[Podcast] Koramangala diaries: Exploring the first 500 days of Swiggy
The co-founders of— Harsha Majety and Nandan Reddy — met at BITS Pilani where the former was two years senior to the latter. The two of them already worked together at the photography club in BITS Pilani campus and happened to become close friends. Nandan was already meddling with his second startup at the time and Harsha was just returning from a backpacking trip in Europe. They were jamming with ideas and opportunities in ecommerce.
With a little naivety, they happened to agree that consumer commerce was already a taken opportunity with players with Amazon and Flipkart. Hence, alternatively, they came up with the idea for Bundl Technologies, which was about helping small and medium businesses and sellers with logistics services. Bundl was aggregating various courier partners across India and was providing a one-stop solution for them. They had come to understand the actual size of the market for this product, which was supposedly not very large. Nandan and Harsha then came back to the drawing board to identify a rather larger market opportunity.
“It was the best call to shut down Bundl, after seeing the opportunity costs and smaller market opportunity. Thereafter, we looked for other bigger opportunities in logistics and came across some solutions in Urban logistics. There were no such epiphanies around food delivery being broken but the North Star was about solving for Urban logistics.”
Rahul Jaimini, a senior software engineer at Myntraat the time, met with Harsha and Nandan through a close common friend. Rahul was excited enough to leave his job at Myntra, and now there were three co-founders trying to build what would end up being Swiggy today.
Good olden days
At Bundl, since there was not a lot of action in terms of operations, Harsha and Nandan outsourced all the technology to an agency. The only expenses were confined to cost-of-living. In the August of 2013, Bundl took its shape and form but winded up in June 2014. This was also a period when Swiggy was in its early stages.
Bundl was a B2B business that gave a bitter experience and it was an entirely different way of life for the founders’ liking. Realising that they would be bad at it, the founders wanted to focus on the consumer. Nandan and Harsha were living the bachelor life at the time and they had to order food often from outside. There were enough players in the market to deliver food, groceries and medicines on the premises of hyperlocal delivery with fast turnarounds. A few select restaurants would deliver but charge a lot for the same or not deliver unless the order size was Rs 500. Besides, the packaging was never up to the mark.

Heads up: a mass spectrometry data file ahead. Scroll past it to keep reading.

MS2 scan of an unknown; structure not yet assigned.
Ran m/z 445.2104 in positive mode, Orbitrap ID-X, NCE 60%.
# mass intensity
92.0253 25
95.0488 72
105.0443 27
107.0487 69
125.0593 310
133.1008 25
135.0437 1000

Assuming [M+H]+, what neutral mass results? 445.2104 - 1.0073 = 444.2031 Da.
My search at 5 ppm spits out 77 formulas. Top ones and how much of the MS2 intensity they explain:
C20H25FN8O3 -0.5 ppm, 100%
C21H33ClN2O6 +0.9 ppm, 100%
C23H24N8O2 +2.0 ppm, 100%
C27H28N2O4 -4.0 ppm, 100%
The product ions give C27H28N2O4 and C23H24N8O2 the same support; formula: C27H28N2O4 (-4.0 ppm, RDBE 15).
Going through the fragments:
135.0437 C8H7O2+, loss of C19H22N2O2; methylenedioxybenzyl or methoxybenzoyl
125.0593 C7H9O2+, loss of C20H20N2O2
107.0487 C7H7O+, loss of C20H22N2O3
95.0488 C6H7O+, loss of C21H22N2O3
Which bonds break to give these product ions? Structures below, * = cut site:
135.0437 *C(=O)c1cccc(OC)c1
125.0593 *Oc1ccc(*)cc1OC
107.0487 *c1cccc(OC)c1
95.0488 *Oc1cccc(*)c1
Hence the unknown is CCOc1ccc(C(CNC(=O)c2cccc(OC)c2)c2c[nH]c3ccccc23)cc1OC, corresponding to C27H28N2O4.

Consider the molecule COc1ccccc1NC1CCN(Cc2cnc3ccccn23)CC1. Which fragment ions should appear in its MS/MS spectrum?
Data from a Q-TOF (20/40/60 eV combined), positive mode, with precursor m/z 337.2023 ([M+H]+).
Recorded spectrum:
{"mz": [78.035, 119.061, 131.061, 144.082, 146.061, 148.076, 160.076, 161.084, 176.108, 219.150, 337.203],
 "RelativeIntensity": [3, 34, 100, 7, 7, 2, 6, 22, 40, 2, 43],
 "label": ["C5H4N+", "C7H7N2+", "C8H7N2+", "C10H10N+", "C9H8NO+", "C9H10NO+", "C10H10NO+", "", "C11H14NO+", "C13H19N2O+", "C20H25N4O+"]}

“We wondered why this was such a big problem because Domino’s cracked it really well. After peeling the onion, we found out that food delivery was a relatively easy problem to solve. Perhaps we were also naive enough to believe that there was no real competition.”
The founding team was diligently taking a logistics-first approach and hacking away at the problem.
- They were confident that they would like building it and using it, and wanted to check if other users would, too.
- The restaurant players in the market, with their own set of problems, would offer deliveries in one hour, but Swiggy set a cap of 30 minutes for its deliveries.
- On a fundamental level, the founders believed that the category can truly be disrupted with this approach, and were not swayed by other factors like competition.
- The team stuck to its own belief system, values and strategy and continued to build the company to what it is now.
- In hindsight, all large-scale success formulae and businesses around the world have been built on marketplace models.
"India was new to the first-party logistics trend, compared to merchants relying on their own logistics delivery models, and the need was very acute. But we stuck to its customer-first approach irrespective of the market challenges.”
The Koramangala model